But an ocean away, something strange was unfolding. Along a lonely coast in South America, an experimental Russian submarine, long thought to have been dismantled, has suddenly resurfaced. And the U.S. Navy has taken notice, sending officers John Clay and Steve Caesare to investigate.

The sub has been studying a group of unmarked soldiers. Disappearing into the jungle each night beneath the cover of darkness. Something has been discovered…something big.

And it’s about to fall into the wrong hands. Unless Alison Shaw and her team can find something that no one else can.

His Review:

Search for the Fountain of Youth meets interspecies communications. Michael Grumley mixes scientific speculation with current world reality. Many years ago my communications class explained that we transmit information 60% by facial expression and 40% by words. As with most academia this was abridged to be 55/38/7. That is 55% of our communications is body language, 38% voice tone and 7% actual words. This was postulated by Mr. Mehrabian in 1967. I find that if anything can be confused, the academic world will do it.

Leap by Michael C GrumleyThis book is very entertaining when using the above ratios and consider inter-species communications. What if you cannot see the animal before it charges or leaps or is trying to warn you? A rattlesnake shaking its’ tail is a complete communication without necessarily a visual component, but I digress. One main feature in this tale is a new communications device called IMIS. Dolphins communicate with various sounds and clicks and this IMIS system when aimed directly at the creatures translates these sounds into a kind of abbreviated language like pig-Latin. The complete sentences are not there and yet the researchers and the animals communicate.

A concurrent plot is a Chinese war ship parked in the harbor of Georgetown, Guyana. A US Naval research ship and the dolphins are sent to investigate. Under the cover of darkness, the Chinese are harvesting something from the jungles of Guyana. A very rich man wants to find out why one of the monkeys in his “nature retreat to protect animals” has lived to be nearly one hundred years old. The animal is observed trying to untie the netting in the forest compound to free his fellow animals. When they try to capture the animal, he escapes and the team, including IMIS, are hired to help find him. He is a Capuchin Monkey and the “humanitarian” wants to find out how he is living so long.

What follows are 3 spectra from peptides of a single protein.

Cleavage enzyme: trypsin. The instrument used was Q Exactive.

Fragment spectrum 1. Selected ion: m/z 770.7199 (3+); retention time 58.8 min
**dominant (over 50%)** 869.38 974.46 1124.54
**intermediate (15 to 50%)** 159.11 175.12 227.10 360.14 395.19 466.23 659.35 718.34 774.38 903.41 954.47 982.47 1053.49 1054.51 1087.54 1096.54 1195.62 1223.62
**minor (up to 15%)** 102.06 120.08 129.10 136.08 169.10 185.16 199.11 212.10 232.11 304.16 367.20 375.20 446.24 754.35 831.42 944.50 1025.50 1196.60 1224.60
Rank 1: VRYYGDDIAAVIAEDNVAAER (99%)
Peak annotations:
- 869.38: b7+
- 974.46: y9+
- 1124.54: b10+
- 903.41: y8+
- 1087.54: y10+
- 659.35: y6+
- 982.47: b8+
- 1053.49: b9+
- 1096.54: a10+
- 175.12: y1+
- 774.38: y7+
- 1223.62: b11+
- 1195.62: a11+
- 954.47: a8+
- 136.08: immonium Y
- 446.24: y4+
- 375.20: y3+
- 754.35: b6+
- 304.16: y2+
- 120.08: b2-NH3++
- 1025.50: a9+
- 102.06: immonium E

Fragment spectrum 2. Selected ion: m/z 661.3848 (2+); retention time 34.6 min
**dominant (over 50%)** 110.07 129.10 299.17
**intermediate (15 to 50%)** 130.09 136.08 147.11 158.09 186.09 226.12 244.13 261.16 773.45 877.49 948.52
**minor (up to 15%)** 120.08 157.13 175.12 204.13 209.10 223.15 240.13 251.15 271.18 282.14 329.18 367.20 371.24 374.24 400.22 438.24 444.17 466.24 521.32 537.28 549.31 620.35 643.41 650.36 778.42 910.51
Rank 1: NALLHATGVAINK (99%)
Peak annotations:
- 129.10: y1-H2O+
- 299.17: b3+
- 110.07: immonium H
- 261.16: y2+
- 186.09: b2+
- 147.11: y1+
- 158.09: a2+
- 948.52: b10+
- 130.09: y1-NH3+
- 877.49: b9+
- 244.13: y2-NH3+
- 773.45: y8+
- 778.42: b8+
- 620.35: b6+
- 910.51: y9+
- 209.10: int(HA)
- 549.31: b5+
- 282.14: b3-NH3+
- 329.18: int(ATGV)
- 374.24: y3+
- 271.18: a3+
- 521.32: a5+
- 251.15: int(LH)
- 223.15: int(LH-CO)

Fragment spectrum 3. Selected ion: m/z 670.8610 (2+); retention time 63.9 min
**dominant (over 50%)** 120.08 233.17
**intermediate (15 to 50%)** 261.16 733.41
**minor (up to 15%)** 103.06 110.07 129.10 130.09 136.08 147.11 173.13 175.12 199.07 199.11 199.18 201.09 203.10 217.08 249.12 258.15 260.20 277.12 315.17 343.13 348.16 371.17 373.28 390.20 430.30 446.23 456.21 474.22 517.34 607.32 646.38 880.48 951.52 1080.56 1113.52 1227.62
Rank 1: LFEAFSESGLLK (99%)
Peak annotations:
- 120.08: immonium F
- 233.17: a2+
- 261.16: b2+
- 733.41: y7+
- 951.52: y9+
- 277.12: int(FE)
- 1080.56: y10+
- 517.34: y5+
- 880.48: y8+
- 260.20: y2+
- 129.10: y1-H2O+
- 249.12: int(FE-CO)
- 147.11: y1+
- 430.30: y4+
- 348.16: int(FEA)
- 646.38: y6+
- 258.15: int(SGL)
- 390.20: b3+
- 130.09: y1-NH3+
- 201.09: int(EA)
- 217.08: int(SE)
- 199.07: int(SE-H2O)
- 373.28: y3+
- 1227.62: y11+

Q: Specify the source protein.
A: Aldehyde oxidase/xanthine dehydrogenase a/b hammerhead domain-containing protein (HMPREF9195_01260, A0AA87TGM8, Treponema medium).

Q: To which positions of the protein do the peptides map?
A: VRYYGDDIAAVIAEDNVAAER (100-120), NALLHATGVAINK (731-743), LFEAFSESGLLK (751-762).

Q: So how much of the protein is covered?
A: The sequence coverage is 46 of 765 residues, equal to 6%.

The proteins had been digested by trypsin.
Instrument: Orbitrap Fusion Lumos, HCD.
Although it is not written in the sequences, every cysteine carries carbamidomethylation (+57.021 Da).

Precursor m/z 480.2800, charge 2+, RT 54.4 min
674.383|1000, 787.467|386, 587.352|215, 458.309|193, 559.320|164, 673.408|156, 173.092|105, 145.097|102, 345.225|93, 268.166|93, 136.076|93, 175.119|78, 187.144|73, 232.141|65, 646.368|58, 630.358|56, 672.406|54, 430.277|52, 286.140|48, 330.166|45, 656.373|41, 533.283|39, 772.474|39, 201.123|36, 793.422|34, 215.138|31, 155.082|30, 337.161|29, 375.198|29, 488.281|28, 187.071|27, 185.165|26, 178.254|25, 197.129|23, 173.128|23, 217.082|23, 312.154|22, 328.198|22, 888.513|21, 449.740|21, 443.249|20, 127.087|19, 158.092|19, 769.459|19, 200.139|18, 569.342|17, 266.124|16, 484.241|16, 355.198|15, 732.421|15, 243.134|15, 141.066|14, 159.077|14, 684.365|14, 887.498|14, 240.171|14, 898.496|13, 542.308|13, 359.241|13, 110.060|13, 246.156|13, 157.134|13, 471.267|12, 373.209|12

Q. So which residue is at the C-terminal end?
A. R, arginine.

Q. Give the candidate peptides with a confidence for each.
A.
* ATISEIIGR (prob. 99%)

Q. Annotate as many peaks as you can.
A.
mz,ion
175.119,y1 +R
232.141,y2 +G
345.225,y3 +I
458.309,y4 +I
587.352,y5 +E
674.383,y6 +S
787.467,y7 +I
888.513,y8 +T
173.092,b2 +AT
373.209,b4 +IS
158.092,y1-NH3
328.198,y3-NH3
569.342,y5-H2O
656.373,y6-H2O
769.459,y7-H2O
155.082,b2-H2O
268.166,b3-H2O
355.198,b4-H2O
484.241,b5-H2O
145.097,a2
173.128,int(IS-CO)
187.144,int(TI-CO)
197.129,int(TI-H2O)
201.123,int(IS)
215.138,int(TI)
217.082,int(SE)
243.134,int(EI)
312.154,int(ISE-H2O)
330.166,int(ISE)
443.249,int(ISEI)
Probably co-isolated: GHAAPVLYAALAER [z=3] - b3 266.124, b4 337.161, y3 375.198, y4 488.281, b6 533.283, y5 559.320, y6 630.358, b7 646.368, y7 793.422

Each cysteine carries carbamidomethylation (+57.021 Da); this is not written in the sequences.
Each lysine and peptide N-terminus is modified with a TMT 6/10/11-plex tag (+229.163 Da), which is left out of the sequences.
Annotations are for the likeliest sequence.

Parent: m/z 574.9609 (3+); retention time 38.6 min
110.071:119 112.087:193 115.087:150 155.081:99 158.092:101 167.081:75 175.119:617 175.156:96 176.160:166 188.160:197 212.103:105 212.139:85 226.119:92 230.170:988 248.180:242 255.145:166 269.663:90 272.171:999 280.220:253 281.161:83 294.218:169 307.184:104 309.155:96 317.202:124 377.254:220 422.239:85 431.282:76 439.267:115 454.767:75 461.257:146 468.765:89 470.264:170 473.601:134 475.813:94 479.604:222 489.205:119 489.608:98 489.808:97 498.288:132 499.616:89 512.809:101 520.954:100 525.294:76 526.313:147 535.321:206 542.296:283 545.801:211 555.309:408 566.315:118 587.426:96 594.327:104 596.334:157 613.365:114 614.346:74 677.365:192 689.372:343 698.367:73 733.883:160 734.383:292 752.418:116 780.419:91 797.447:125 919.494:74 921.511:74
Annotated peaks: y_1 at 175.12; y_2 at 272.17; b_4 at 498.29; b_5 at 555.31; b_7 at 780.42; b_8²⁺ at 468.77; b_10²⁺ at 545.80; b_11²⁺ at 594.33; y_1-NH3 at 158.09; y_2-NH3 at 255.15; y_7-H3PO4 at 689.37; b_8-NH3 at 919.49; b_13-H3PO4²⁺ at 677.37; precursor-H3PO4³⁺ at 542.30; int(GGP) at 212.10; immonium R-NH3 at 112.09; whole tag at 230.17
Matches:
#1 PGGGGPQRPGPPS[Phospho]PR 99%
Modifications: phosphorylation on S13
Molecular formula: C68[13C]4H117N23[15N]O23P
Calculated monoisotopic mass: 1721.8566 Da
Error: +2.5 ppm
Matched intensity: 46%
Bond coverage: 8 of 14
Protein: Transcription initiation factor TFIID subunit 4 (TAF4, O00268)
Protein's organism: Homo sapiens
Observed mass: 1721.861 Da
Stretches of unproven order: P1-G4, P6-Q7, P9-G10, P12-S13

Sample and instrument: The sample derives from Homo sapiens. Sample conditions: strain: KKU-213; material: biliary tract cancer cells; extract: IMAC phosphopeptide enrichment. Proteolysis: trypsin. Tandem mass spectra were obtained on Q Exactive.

When arriving near the Georgetown harbor an old Russian submarine is detected. There is some very innovative equipment on the sub which seems to eliminate its’ navigational footprint. Putting these factors together, the US Navy becomes involved in trying to figure out what is happening. Why would a Chinese naval warship be in Caribbean waters? Both questions became a part of a very entertaining plot.

CE WilliamsThe outcome is surprising and also very entertaining. A modicum of science fiction adds to the overall plot and the ending is satisfying. This accomplished author includes a gateway to another segment and an additional novel. The villain is really just a man getting older and is too rich to want to leave this life. He theorizes there must be a genetic anomaly that will lead from his drinking of the fountain of youth. With enough money to make his dream a possible reality he sets out to find the secret. Read the book and see if he was successful. 4.5/5 stars CE Williams

FTC Disclosure: I received a complimentary review copy of this book from the author through BookBub. These are my honest thoughts.

Book Details:

Genre: Sea Adventures, Techno-thrillers

ASIN : B00LXRJICK
Print Length: 486 pagesPublication Date: July 14, 2014
Source: BookBub
Title Link: Leap

Add to Goodreads

Rosepoint Publishing:  Four point Five of Five Stars 4 1/2 stars

Michael C Grumley - authorThe Author: For years, Michael Grumley dreamed of writing thrillers the way he thought they should be written; complex, multi-genre stories with unique plots that ‘move’. Enter BREAKTHROUGH, AMID THE SHADOWS, and THROUGH THE FOG: all deeply human stories with endings you will never see coming.

Michael C. Grumley lives in Northern California with his two young daughters. He’s an avid reader, runner and most of all father. He dotes on his girls every chance he gets. His website is http://www.michaelgrumley.com and his email address is michael@michaelgrumley.com

He is currently working on the next Breakthrough story.

©2020 CE Williams – V Williams V Williams